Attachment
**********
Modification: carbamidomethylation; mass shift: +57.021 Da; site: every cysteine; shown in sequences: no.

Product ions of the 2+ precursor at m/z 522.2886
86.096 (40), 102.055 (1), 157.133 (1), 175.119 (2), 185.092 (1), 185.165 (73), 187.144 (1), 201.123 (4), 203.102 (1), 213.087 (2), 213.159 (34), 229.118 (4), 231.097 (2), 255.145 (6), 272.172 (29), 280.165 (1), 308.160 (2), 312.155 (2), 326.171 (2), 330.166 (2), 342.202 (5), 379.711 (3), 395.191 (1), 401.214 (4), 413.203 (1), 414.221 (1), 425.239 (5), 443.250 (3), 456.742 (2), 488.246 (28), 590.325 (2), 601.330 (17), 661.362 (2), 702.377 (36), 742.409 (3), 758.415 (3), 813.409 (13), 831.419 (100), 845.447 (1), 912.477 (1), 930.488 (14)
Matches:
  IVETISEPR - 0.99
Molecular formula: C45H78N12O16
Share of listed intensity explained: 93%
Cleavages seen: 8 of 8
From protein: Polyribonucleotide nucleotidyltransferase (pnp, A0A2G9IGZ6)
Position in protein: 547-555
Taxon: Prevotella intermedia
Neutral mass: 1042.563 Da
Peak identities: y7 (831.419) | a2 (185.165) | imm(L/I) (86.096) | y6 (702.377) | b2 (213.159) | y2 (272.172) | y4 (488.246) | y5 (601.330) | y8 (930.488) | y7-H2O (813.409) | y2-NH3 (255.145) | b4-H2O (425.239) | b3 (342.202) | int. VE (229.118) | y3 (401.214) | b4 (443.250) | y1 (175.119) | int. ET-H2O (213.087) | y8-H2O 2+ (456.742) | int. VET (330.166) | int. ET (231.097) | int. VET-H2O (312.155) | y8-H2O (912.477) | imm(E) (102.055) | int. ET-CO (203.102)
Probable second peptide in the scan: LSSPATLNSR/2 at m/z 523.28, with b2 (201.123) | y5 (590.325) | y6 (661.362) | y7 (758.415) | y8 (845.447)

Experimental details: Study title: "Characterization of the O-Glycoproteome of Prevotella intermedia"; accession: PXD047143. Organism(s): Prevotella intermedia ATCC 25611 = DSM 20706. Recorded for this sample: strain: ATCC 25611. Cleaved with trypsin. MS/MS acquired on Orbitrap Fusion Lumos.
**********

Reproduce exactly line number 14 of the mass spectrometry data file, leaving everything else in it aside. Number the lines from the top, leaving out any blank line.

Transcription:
Probable second peptide in the scan: LSSPATLNSR/2 at m/z 523.28, with b2 (201.123) | y5 (590.325) | y6 (661.362) | y7 (758.415) | y8 (845.447)